I knew many of my colleagues in the humanities would disagree. I could practically hear them arguing against me, as if they were seated all around me in those cramped fake-leather seats, yelling to be heard above the churning propellers. We have to use our privilege to advance the rights of the marginalized. We can’t let people like Bailey and Palmer say what is true about the world. We have to give voice and power to the oppressed and let them say what is true. Science is as biased as all human endeavors, and so we have to empower the disempowered, and speak always with them.
She argues back quite effectively:
Justice cannot be advanced by letting ‘truth’ be determined by political goals. Only people like us, with insane amounts of privilege, could ever think it was a good idea to decide what is right before we even know what is true. Only insanely privileged people like us, who never fear the knock of a corrupt police, could think guilt or innocence should be determined by identity rather than by facts. Science—the quest for evidence—is not ‘just another way of knowing.’ It’s a methodical process of checking each other, checking theory against experiment, checking claim against fact, and fact against fact.
I’ve barely scratched the surface of the engaging (and often infuriating) stories Dreger tells in Galileo’s Middle Finger. You may not care much about gender and transgender issues, but if you read this blog, I presume you care about science. I also hope you recognize that good science is facing an existential threat because of postmodernist lunacy, and sooner or later, the lunacy will affect all of us.
After all, The Narrative says that eating meat is evil, it’s bad for your health, and raising animals for food will ruin the planet. If these postmodernist wackos aren’t stopped, imagine what will happen to nutrition science. Imagine what will happen if they acquire the power to tell us what to eat. Well, heck, you don’t have to imagine. Just go read the EAT-Lancet paper.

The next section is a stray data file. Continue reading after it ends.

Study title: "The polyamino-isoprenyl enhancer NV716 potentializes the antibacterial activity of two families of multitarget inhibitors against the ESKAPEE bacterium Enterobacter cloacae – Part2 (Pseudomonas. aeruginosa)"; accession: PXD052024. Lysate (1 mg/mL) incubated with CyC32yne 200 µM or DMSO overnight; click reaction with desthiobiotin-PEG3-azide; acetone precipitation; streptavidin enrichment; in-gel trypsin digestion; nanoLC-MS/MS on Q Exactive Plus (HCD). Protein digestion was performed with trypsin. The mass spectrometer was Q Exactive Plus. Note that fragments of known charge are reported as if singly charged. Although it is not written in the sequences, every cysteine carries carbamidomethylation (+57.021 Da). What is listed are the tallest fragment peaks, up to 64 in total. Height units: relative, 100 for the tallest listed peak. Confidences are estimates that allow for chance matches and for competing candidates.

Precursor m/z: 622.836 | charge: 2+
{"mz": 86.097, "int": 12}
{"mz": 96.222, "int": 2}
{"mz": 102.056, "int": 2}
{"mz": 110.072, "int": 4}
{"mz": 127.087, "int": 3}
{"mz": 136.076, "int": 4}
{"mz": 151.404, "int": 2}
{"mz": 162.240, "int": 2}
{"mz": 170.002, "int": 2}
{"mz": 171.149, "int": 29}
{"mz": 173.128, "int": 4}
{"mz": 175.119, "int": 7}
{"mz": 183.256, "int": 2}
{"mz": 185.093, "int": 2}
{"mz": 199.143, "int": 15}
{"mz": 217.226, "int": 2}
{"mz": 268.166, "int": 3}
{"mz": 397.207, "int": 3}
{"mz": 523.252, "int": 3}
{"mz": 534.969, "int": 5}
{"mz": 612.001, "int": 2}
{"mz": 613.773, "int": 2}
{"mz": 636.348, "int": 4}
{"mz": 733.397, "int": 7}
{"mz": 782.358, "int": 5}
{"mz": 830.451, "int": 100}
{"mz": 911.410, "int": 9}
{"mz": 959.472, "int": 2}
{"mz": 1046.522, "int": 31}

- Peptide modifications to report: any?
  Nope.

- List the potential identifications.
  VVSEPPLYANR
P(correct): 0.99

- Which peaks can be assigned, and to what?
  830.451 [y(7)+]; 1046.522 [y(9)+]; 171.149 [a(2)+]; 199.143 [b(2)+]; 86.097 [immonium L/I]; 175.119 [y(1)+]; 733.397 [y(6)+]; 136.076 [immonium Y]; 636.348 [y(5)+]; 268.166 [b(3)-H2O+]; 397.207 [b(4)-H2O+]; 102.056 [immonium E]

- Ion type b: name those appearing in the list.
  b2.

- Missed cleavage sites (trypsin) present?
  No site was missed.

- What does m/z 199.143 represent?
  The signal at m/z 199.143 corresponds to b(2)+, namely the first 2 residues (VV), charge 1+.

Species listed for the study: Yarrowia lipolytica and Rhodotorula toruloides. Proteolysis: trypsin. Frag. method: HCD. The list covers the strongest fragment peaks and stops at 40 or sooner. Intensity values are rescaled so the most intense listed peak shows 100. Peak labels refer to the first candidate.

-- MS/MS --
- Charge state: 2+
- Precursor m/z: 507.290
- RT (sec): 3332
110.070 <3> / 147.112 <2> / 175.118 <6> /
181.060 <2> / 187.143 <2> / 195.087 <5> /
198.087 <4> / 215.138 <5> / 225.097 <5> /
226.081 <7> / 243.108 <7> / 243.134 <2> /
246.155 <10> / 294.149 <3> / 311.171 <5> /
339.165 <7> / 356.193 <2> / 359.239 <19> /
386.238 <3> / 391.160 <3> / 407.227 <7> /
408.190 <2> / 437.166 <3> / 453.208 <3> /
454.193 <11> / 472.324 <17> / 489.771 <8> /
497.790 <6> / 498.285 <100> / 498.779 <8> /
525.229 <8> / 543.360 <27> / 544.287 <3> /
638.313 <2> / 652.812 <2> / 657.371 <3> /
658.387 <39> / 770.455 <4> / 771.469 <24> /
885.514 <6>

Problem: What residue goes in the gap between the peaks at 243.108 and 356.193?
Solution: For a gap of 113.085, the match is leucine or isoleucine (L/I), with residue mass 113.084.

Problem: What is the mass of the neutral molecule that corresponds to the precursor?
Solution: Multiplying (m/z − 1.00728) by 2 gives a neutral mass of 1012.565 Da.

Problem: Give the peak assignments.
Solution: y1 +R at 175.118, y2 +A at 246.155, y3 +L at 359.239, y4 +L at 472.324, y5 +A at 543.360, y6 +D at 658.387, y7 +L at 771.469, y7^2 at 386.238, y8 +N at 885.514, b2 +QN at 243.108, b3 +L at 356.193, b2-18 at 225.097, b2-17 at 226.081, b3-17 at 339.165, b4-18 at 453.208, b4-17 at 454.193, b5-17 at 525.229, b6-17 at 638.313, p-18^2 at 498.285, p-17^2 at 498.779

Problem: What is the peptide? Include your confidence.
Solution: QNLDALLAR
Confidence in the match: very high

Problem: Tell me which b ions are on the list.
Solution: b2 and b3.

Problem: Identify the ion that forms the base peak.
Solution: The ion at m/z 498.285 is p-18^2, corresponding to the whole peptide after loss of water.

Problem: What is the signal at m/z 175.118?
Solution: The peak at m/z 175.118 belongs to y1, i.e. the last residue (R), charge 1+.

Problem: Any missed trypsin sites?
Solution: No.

Greger finishes with a chapter titled TRUTH, JUSTICE, AND THE AMERICAN WAY. Here are a few quotes:
Perhaps most troubling is the tendency within some branches of the humanities to portray scholarly quests to understand reality as quaint or naive, even colonialist and dangerous … to treat those who seek a more objective understanding of a problem as fools or de facto criminals is to betray the very idea of an academy of learners. When I run into such academics—people who will ignore and, if necessary, outright reject any fact that might challenge their ideology, who declare scientific methodologies “just another way of knowing”—I feel this crazy desire to institute a purge. It smells like fungal rot in the hoof of a plow horse we can’t afford to lose.
What privilege such people enjoy who can say there is no objective reality, no way to ascertain more accurate knowledge! … These must be people who have never had to fear enough to desperately need truth, the longing for truth, the gift of truth. Surely, the “scholar” who thinks truth is for children at Christmastime is the person who has never had to fear the knock of the secret police at her door.
The activists who founded the United States—the Founding Fathers—understood the critical connection between freedom of thought and freedom of person. They understood that justice (freedom of person) depends upon truth (freedom of thought), and that the quest for truth cannot occur in an unjust system. It’s no coincidence that so many of the Founding Fathers were science geeks.
I want to say to activists: If you want justice, support the search for truth. Engage in searches for truth … Evidence really is an ethical issue, the most important ethical issue in a modern democracy. If you want justice, you must work for truth. And if you want to work for truth, you must do a little more than wish for justice.
Bingo. She says pretty much everything the postermodernist wackos — with their hostility to free speech, their cancel culture, their rejection of logic and reason, their “different ways of knowing,” and their insistence that we all bow down before The Narrative — need to hear.
But I doubt any of them are listening. They’re too busy proving what fine, noble, enlightened people they are by shouting down everyone else.